Once opened you will find that the chassis is also the lower half of the body just like the Scaley GT-40ís. Here you can also see the dash details are minimal but who cares since they canít be seen from the outside anyway.

  

Removing the two center screws will release the driverís cockpit from the chassis exposing the inner works of the Ferrari. Here you can also see the front and rear circuit boards for the lights and the noise suppressors soldered on the motor. There is also room for lead if you decide to remove the magnet.

 

Motor.   Grade A:

Motor is Scalextricís standard Mabuchi rated at 18,000 rpms. This motor is an excellent choice and will provide a good balance of speed and brakes for the home racer.

 Gear set   Grade A:

Gear set is the standard 11/36 with a plastic pinion and spur. Both are extremely quite at speed and should be more than enough to match the GT-40 and still give you good braking.

Bushings & axles   Grade B-: 

          Bushings for the car snap into the plastic chassis for the rear axle and are molded into the chassis in the front. What is surprising to see is the amount of side-to-side axle play for the front and rear axles. This is something that Scalextric is not known for and blew me away when I found it. It is minimal but more than I like to run with. Itís your decision on living with it or removing and shimming the wheels. But be advised the axles have knurled ends that may damage the wheels if you try to remove them. Iíll live with mine as is.

 I could not find any of the rear bushings spinning under load so no glue for mine. There is a solid axle up front and in the rear. Both run straight with no signs of being bent.

Magnet,   Grade B:

There are two magnet positions. One is just in front of the motor and the other is behind the rear axle these are shown above in yellow. Either area will allow the magnet to snap in. The forward one will lighten up the rear tires but not much. The car comes with the standard Scaley bar type magnet that is strong enough for anyone that likes heavy magnet cars. Set the car on a piece of track and youíll see that you can almost turn the car upside down before you get it to roll. Too much for me although others will like it as is.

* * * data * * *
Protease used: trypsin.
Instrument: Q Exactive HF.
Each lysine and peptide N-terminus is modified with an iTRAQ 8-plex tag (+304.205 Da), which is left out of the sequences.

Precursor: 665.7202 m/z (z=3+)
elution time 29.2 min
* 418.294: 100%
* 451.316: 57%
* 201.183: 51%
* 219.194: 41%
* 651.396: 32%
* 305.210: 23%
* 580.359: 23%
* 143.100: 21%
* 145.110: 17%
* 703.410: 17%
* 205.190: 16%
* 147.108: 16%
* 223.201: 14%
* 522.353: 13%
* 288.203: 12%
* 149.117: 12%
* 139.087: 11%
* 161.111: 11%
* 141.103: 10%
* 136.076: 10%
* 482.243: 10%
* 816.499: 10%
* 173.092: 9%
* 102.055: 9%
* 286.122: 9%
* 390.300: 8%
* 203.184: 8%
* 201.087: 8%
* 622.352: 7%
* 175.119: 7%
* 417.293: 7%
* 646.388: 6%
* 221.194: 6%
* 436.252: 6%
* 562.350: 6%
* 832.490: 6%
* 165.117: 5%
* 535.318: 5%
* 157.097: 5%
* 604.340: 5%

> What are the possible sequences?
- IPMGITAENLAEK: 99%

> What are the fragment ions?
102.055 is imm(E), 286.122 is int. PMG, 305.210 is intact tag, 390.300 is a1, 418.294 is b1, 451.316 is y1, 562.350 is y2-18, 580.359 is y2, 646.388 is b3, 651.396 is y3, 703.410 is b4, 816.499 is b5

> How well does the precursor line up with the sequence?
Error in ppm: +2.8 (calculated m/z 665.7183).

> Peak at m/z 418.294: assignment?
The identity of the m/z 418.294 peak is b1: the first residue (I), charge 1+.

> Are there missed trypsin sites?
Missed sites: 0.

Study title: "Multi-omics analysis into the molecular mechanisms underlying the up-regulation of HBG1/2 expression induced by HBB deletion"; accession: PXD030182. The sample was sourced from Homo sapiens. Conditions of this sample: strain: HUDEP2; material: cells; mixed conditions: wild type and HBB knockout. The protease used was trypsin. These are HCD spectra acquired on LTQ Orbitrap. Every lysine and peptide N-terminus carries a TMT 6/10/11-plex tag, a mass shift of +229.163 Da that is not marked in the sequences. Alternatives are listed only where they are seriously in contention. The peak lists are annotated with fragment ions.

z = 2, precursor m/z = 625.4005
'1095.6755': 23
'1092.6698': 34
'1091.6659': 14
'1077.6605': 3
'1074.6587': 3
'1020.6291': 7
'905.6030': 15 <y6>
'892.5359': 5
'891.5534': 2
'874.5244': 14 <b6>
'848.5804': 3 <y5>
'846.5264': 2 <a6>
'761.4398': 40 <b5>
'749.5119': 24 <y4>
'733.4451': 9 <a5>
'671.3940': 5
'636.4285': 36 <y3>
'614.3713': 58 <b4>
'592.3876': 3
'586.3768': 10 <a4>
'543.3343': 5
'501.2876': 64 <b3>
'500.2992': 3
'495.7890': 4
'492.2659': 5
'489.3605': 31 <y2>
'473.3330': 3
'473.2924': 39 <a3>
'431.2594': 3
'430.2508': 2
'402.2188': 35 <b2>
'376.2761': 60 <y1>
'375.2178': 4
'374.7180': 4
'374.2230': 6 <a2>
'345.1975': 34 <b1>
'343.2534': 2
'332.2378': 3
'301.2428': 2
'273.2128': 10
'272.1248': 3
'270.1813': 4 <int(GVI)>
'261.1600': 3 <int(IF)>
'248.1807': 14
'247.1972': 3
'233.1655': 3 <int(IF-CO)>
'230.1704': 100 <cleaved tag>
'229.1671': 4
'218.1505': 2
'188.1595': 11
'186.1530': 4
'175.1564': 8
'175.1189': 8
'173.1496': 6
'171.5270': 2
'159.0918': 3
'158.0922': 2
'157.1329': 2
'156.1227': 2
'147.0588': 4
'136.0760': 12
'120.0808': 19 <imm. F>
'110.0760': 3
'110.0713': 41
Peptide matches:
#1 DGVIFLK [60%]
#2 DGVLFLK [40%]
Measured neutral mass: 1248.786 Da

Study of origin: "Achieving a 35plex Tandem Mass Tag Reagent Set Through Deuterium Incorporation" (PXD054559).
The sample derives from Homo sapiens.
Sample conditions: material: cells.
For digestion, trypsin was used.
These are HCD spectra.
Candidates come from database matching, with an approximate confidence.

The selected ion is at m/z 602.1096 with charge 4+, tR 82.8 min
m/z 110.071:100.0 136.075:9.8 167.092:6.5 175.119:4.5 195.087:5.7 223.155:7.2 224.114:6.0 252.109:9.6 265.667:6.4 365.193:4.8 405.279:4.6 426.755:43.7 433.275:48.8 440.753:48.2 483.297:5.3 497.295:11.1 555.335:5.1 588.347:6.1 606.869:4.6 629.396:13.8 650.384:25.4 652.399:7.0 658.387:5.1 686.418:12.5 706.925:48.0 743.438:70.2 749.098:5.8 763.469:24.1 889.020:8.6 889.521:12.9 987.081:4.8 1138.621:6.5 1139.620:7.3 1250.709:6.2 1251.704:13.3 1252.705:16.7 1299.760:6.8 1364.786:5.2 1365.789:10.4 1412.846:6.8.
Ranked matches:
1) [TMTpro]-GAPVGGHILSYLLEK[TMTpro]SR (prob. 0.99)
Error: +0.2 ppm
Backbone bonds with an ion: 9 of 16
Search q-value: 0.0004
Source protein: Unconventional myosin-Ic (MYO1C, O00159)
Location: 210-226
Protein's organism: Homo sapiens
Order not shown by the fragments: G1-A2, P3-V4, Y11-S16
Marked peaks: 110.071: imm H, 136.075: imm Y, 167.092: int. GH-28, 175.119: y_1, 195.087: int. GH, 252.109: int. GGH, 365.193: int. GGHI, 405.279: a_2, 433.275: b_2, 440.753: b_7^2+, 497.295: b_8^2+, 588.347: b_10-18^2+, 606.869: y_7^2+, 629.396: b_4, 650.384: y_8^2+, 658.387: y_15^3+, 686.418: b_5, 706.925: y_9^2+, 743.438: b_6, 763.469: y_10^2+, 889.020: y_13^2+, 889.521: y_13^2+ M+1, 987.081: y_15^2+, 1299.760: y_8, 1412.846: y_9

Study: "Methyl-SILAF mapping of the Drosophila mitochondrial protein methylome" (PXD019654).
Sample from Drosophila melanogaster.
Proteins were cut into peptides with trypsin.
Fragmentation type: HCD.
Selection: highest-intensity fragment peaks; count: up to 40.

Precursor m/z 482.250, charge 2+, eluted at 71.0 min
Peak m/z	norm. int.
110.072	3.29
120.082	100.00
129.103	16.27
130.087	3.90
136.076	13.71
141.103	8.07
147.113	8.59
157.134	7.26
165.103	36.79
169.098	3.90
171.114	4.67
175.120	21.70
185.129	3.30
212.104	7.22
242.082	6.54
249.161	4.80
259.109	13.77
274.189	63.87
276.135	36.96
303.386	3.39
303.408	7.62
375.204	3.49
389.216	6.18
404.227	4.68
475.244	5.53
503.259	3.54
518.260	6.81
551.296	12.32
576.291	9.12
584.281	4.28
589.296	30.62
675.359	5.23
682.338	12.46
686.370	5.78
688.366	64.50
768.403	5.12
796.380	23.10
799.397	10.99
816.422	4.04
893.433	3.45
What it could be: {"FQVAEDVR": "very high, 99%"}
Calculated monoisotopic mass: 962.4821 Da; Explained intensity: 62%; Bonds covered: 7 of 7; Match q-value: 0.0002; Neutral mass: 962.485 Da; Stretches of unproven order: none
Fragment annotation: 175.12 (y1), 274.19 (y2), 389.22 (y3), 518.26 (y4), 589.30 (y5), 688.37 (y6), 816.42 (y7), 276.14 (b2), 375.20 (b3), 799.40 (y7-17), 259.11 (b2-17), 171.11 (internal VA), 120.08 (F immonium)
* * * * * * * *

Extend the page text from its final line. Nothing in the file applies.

Tires,  B:

The tires are nice and round and only needed a light sanding to get them trued. The sanding is more for me than it is for the car as all my toys get sanded. They are treaded and hook up well do to the heavy magnet. But if you want to go without the magnet you will need some added bite with aftermarket tires.

Wheels,   Grade A:

Wheels on the Ferrari are true and needed no sanding to get them round. Removing the tires I found no casting sprue to throw the wheels off and no broken centers.

Guide,   Grade C-:

The guide is Scaleyís newest style that is a hair deeper than their older ones. It also features the new quick-change plate for the brushes with instructions on how to swap them out.

Sorry to say this but I just donít like Scaley guides past or present. Itís not that they cause the car to de-slot any more than any other car because they donít! In fact they work and work well.

What I donít like is that they have the smallest brush contact area of any guide that I have ever seen. The brush material they use is way to stiff. And the guide is not deep enough for all the new deep slotted tracks out today. Sorry Scaley but in my opinion you need to do something better.

My Opinions.

Taking it out of the box just the way Scalextric made it you will find that the Ferrari is very quick and silent. The car holds the corners very well and you really have to push hard to get the car to come out of the slot. Acceleration and braking are crisp and right on par with other Scalextric releases. Sanding the tires provided very little or no improvement in lap times for me. Most of this performance is due to the heavy magnet in the car. Moving the magnet to the forward pocket produced only slightly slower laps times and the car did seem a little loose in the rear but still was glued to the track.

For those non-magnet types I believe that removing the magnet, adding some silicone tires to the rear and a small touch of lead by the guide will make this a great non-mag car. But I didnít find any silicone tires that would fit the wheels so Iíll just have to wait and see if itís true.

The bottom line is Scalextric still produces some of the best out of the box slot cars on the market and the Ferrari is one of them. It has some issues that can be made better but everything on the Ferrari works and works reliably. Even today when someone new to the hobby asks me what to get for his or her first car I still point to the Scalextricís because they work as advertised.

Later

Tom Dandes